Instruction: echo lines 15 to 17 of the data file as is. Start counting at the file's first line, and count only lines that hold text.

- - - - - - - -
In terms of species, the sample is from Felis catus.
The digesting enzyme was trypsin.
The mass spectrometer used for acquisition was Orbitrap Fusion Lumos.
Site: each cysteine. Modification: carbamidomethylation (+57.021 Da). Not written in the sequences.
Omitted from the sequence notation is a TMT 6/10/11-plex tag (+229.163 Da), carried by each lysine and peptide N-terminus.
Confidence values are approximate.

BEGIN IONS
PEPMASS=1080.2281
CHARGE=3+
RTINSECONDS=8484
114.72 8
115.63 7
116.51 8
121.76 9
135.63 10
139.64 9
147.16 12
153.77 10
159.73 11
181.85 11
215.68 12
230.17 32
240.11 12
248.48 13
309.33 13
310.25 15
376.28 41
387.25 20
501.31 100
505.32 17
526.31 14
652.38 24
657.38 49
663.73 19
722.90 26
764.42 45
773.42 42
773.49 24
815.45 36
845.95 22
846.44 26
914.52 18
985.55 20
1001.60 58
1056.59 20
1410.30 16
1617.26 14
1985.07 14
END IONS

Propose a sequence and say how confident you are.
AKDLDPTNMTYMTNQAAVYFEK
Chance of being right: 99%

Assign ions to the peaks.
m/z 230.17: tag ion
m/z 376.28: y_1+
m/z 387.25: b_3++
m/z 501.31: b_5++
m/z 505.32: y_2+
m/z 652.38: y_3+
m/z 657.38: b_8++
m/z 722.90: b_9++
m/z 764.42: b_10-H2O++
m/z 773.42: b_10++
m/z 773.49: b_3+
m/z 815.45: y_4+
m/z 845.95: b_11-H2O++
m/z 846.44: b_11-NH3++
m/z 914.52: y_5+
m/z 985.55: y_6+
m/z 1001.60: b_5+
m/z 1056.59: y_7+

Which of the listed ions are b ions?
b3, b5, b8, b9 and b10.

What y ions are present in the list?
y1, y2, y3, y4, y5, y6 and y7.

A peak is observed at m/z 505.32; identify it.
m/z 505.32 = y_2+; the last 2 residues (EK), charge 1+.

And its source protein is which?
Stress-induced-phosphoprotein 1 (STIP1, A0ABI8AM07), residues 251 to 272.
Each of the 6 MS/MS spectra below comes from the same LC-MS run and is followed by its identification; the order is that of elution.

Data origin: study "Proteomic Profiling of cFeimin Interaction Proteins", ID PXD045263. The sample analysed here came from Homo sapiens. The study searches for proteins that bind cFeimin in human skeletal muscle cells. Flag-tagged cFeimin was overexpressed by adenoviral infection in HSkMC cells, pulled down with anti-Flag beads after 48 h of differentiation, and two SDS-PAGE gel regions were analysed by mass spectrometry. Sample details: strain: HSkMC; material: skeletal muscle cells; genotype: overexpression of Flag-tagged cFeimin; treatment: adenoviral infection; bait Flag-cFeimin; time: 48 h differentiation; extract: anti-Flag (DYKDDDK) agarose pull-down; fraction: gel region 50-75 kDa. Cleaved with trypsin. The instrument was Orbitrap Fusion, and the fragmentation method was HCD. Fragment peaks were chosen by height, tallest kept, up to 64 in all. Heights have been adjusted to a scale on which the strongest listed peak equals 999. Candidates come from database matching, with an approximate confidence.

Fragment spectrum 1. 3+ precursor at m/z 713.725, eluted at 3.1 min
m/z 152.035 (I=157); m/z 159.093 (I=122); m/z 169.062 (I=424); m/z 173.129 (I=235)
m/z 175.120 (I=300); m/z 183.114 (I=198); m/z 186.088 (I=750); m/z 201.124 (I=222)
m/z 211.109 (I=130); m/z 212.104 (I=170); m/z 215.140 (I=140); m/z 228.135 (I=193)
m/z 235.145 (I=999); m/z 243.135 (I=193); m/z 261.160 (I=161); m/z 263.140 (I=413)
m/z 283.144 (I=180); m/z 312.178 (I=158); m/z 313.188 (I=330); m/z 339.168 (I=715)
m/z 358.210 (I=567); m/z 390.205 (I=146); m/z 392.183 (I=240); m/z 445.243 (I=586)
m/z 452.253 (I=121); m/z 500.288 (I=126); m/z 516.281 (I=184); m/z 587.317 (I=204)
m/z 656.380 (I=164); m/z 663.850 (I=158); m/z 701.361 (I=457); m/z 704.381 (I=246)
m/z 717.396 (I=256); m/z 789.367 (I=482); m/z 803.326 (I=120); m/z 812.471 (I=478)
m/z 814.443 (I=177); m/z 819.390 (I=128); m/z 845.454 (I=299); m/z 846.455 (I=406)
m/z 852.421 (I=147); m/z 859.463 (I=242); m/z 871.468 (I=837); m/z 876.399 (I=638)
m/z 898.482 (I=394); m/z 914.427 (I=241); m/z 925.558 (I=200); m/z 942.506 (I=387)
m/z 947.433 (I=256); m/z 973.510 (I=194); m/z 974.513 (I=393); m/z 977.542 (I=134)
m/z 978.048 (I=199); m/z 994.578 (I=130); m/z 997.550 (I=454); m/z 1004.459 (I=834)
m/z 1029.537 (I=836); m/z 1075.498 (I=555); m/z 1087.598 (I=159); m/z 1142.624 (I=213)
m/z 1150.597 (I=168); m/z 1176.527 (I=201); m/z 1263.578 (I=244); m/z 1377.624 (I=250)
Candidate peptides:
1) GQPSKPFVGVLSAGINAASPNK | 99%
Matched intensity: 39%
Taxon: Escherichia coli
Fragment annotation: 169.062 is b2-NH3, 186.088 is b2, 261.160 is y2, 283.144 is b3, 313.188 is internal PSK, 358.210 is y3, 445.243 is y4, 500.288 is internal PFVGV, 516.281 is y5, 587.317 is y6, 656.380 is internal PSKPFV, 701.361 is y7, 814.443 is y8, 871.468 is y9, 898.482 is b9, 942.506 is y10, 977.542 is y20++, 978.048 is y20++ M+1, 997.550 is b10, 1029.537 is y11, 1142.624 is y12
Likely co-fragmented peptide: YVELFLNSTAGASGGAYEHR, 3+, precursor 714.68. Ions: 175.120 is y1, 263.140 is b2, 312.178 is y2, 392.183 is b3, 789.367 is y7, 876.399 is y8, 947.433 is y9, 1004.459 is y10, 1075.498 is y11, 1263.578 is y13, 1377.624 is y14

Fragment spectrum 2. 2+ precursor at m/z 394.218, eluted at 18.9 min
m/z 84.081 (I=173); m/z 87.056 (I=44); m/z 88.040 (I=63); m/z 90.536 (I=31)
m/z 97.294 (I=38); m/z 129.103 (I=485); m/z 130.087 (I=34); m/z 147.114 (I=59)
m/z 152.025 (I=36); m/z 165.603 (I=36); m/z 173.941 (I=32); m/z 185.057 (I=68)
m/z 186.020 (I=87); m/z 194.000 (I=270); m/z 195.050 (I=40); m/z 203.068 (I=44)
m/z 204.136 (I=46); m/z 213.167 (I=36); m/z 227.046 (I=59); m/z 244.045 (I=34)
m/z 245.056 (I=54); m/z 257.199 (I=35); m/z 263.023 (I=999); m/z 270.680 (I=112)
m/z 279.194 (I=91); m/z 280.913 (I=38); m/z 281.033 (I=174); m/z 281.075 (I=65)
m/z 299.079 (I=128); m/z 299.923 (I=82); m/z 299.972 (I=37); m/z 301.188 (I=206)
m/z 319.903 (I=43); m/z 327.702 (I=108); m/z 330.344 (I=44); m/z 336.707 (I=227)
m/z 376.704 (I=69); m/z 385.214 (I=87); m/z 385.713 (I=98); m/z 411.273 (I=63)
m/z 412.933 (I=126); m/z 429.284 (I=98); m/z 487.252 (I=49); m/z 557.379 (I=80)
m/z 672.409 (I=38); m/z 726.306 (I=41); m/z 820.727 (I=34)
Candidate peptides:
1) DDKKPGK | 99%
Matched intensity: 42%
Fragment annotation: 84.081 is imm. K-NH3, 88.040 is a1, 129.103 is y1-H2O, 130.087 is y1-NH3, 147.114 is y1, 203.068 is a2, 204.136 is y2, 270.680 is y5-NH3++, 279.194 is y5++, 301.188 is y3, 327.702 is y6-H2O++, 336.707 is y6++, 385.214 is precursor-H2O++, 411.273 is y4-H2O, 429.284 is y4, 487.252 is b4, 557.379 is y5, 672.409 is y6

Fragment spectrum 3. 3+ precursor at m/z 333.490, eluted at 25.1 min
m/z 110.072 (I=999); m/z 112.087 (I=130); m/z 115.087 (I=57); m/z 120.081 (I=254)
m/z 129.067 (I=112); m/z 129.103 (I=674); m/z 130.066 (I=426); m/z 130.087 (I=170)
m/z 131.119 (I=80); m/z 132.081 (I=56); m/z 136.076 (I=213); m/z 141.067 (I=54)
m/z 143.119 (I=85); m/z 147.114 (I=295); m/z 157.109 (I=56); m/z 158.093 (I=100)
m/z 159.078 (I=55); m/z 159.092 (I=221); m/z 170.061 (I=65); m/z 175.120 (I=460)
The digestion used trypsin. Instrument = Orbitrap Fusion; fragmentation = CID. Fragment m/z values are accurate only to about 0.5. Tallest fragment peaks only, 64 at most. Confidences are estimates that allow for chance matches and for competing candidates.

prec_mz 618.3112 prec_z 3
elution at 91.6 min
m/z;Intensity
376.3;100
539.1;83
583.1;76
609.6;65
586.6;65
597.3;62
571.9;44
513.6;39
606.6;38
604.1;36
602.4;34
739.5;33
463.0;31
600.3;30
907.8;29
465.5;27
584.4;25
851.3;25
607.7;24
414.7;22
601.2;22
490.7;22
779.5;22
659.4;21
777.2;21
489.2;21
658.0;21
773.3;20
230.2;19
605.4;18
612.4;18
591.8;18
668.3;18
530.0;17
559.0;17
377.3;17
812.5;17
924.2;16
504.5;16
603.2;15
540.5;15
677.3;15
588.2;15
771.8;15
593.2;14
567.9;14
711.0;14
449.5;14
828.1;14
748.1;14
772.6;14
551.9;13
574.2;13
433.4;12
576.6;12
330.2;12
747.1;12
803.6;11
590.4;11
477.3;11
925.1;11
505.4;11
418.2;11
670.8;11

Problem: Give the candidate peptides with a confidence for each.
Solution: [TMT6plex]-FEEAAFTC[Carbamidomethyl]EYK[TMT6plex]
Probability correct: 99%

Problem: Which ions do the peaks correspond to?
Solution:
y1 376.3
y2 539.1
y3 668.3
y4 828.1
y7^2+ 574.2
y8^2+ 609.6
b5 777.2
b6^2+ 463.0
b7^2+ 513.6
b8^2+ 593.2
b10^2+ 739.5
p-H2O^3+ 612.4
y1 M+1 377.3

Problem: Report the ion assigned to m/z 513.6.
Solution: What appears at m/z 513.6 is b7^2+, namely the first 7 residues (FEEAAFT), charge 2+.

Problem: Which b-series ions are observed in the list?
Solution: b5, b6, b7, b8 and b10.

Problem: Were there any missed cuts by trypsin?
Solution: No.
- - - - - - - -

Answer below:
135.63 10
139.64 9
147.16 12